Carry Yakults at your store, too.
There’s a scene in Netflix’s popular teen romantic comedy “To All the Boys I’ve Loved Before” in which Peter Kavinsky, the jock with a heart, is giving Lara Jean — his fake girlfriend — and her little sister, Kitty, a ride to school. He takes a sip of something Kitty calls a Korean yogurt smoothie and says, “Wow, this is really good.” While the majority of the audience might not have recognized the red top of the bottle, I knew exactly what it was. “Duh, Peter!” I yelled at the screen. “Of course it tastes good!”
And while the scene lasts less than a minute, the inclusion of yakult, a popular probiotic milk drink, and other Korean food items in “To All the Boys I’ve Loved Before” made me realize how much I compartmentalize my love for Asian snack foods and more hearty and traditional Korean food. Sure, I like American potato chips, and I dabble in pretzels, but give me saewoo-kkang, ojing-eochib and yakult any day.
My first memories of a Korean grocery store are from growing up in Northern Virginia in the 1990s and drinking the Lotte brand yakult. After perusing the snack aisle and unsuccessfully trying to persuade my mom to buy me one more box of Pepero (Korea’s answer to Japan’s Pocky), I knew that at the very least she would always buy me yakult, which I nicknamed “yoggi” based on the Korean pronunciation “yoguruttu.” My older sister would happily carry our go-to drinks into the kitchen, where we would poke holes in the lids with chopsticks. I would drink one in the car on the way to kindergarten and another right when I came home from school. At the height of my yakult craze, my sister and I had a timed race to see who could drink 10 the fastest. The only rule: You had to use the chopstick method instead of taking off the red foil. Even though I lost in the end — if you ask me, my sister cheated by poking bigger holes with her finger and, no, I’m not bitter about it — I remember being on the verge of a stomach ache, but happy I could trick my parents into letting me drink more than two yakults at a time.
Noah Centineo and Lana Condor in “To All the Boys I’ve Loved Before.” (Netflix)
Over the years I slowly stopped drinking yakult, and my lunches included less Korean food (with my favorite side dishes, such as myulchi bokkeum and jangjorim) and became the standard ham-and-cheese sandwiches. While I never endured the type of bullying over bringing traditional dishes depicted in “Fresh Off the Boat” and discussed in David Chang’s podcast, a part of me was convinced that Korean food wasn’t appropriate or cool enough to have a place at the cafeteria table. I didn’t realize it at the time, but I was denying my inherent Koreanness.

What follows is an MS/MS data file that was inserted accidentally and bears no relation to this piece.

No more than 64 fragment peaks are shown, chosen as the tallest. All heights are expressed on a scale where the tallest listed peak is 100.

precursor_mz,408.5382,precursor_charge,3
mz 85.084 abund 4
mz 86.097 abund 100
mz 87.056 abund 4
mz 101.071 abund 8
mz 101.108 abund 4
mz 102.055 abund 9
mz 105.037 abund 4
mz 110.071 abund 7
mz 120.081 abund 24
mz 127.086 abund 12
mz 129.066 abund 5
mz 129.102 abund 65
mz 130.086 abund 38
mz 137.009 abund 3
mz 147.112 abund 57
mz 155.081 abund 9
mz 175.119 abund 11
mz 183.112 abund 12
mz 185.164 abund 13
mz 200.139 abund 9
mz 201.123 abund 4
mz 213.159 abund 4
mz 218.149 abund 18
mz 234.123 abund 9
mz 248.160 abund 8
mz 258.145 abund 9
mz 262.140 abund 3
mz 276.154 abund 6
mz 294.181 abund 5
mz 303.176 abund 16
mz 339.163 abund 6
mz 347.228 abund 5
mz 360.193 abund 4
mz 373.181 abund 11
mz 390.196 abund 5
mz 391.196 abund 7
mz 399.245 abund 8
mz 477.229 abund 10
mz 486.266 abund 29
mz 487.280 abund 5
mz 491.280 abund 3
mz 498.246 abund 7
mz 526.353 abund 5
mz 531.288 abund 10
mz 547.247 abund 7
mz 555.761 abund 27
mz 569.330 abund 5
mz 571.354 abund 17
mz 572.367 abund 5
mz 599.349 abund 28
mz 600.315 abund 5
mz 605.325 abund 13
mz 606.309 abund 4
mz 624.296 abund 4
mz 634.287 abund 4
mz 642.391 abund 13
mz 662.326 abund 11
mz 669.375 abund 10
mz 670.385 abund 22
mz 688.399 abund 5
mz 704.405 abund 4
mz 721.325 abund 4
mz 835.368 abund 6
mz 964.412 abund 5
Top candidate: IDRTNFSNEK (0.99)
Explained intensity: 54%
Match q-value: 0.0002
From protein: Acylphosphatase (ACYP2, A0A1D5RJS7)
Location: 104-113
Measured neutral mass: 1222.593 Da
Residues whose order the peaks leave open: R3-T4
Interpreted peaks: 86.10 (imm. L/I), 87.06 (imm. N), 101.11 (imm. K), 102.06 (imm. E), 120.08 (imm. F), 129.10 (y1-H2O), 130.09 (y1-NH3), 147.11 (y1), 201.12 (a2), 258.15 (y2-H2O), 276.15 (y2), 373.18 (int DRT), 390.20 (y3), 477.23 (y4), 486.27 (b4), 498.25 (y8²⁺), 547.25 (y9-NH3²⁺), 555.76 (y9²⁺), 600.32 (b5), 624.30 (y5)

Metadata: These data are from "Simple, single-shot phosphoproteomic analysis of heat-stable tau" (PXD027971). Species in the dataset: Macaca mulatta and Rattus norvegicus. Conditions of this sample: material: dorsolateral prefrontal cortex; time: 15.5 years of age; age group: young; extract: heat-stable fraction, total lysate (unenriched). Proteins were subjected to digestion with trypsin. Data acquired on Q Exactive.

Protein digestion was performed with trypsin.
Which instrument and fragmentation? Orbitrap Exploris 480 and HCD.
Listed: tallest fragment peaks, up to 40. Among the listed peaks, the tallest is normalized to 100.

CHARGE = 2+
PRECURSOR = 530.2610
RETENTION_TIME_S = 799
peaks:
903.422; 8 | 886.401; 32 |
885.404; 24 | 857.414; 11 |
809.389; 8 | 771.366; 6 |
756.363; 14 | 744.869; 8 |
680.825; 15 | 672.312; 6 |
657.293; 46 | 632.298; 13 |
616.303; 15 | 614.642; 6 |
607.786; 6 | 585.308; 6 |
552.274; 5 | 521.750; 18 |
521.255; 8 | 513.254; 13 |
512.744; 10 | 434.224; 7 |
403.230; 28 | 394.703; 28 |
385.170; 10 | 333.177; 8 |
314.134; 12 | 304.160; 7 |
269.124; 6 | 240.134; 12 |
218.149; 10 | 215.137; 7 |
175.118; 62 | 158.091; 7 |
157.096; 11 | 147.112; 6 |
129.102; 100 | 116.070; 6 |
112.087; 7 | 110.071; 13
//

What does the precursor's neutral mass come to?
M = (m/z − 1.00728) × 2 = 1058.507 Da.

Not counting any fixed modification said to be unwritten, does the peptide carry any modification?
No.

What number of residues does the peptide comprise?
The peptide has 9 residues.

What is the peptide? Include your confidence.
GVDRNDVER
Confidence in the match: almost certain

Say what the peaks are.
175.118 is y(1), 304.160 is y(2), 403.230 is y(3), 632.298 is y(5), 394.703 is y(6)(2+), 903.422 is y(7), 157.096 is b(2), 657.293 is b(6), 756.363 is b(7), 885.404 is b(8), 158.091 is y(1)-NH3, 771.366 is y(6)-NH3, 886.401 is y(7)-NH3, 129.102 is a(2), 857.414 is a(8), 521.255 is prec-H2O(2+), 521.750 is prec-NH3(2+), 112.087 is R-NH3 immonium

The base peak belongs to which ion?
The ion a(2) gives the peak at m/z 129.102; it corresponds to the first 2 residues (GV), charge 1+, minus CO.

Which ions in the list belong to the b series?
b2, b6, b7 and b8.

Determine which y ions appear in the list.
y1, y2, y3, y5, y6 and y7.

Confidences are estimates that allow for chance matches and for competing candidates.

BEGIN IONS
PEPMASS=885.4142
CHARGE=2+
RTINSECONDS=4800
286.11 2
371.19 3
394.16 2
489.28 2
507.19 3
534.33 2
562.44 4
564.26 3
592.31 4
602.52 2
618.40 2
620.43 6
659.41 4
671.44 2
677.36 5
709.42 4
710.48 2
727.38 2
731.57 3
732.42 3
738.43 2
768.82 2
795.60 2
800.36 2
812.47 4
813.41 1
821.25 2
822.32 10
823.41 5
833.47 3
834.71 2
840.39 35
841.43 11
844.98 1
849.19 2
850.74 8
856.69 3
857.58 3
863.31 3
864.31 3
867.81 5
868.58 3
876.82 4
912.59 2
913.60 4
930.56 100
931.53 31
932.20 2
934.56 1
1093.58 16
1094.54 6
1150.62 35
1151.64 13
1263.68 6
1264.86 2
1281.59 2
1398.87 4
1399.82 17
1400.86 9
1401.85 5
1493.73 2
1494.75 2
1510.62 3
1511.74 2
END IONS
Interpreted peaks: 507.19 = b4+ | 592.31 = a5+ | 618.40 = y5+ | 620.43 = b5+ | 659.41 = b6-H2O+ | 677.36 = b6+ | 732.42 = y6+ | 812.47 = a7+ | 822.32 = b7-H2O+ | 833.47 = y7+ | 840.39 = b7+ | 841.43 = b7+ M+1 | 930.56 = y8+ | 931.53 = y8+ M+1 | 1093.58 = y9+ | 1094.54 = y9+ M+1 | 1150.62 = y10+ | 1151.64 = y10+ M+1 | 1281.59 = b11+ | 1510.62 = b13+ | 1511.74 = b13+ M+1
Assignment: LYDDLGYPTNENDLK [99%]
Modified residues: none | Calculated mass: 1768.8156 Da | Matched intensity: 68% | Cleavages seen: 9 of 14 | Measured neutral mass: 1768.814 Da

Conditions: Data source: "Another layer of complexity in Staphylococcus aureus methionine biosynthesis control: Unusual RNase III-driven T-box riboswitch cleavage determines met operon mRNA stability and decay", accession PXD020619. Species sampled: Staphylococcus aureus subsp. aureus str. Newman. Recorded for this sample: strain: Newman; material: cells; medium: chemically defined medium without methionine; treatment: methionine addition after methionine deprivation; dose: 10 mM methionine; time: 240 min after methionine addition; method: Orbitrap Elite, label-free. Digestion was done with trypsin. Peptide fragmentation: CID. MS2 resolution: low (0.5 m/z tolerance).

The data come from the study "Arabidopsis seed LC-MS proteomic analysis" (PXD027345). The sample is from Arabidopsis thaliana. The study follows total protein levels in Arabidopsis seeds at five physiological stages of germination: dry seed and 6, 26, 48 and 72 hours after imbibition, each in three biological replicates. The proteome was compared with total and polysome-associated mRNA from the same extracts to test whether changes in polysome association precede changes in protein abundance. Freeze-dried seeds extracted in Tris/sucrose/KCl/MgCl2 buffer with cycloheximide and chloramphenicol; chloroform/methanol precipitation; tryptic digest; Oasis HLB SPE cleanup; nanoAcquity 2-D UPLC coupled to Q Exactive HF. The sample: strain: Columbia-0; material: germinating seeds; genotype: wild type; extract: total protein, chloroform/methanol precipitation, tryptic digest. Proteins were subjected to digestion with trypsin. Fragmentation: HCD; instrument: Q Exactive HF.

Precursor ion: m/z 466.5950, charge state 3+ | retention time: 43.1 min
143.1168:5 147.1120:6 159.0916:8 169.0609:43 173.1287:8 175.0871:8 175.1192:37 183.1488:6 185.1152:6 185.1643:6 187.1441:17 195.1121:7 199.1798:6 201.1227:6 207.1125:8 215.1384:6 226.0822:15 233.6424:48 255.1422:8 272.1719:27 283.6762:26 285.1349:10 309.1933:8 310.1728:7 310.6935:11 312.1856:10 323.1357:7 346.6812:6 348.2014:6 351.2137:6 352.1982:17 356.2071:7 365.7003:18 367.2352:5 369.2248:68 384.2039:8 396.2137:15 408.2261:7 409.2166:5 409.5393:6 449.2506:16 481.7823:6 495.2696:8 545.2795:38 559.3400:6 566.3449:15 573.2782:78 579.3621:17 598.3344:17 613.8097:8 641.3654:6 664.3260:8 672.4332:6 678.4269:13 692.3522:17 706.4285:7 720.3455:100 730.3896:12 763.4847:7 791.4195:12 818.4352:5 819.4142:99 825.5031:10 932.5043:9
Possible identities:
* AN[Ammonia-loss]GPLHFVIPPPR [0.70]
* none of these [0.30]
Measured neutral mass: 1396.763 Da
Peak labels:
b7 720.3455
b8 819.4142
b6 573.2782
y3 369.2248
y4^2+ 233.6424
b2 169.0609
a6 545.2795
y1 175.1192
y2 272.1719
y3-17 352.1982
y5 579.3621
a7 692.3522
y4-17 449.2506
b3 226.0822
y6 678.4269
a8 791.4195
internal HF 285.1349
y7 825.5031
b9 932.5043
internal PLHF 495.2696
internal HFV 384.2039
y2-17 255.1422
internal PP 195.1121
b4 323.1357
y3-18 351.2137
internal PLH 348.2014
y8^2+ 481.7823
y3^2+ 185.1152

It wasn’t until I was stripped of my Korean food source in college that I realized how ingrained the cuisine is in my identity and happiness. Gone were the days when my mom would have soondubu jiggae, buchujeon and godeungeo gui ready when I came home after school. Instead, while I searched for Korean food in Williamsburg, Va., I tried to pacify my desire for steaming hot soups that warmed me to the bones by buying watery chicken-and-rice soup at the school cafeteria. While I was attempting to learn how to properly salt my food as a new college graduate, I sensed a growing presence of Korean food: fast-casual bibimbap eateries in malls, Korean food trucks that would dole out bulgogi with rice, and gochujang appearing as a glaze for veggies and meat in restaurants. Starting in middle school, when people learned that I was a Korean American, they would say, “Oh, wow, your English is so good” or “Are you from North or South Korea?,” but after 2014, the reaction shifted to “I love kimchi and Korean barbecue.”
You would think I’d be glad that more people seem to know about Korean culture via food. The problem is, it still feels like such a narrow scope. Korean food isn’t a trend; it’s a complex cuisine with a full history, regional differences — and even interpretations of other nations’ foods, as in Korean Chinese and Korean Japanese. Yet Korean food becomes part of the conversation only when it mirrors American food trends or makes an appearance in pop culture. And it’s misunderstood.
Take bibimbap, the topped-rice dish my mom would feed me anytime she wanted me to eat my vegetables. I didn’t start seeing fusion styles of it pop up left and right until after Gwyneth Paltrow filmed an irksome, disrespectful video with chef Lee Gross on how to make it in 2010. Bibimbap has an established history, but Paltrow doesn’t even try to pronounce the word properly. She calls it “a Korean rice dish, essentially” when it is exactly a Korean dish. The bibimbap recipe on Paltrow’s Goop site fails to mention its Korean roots, and includes in the mix broccolini, which would be fine if she at least acknowledged that it’s not a traditional bibimbap. Such videos treat Korean food as a spectacle, not a rich cuisine deserving respect.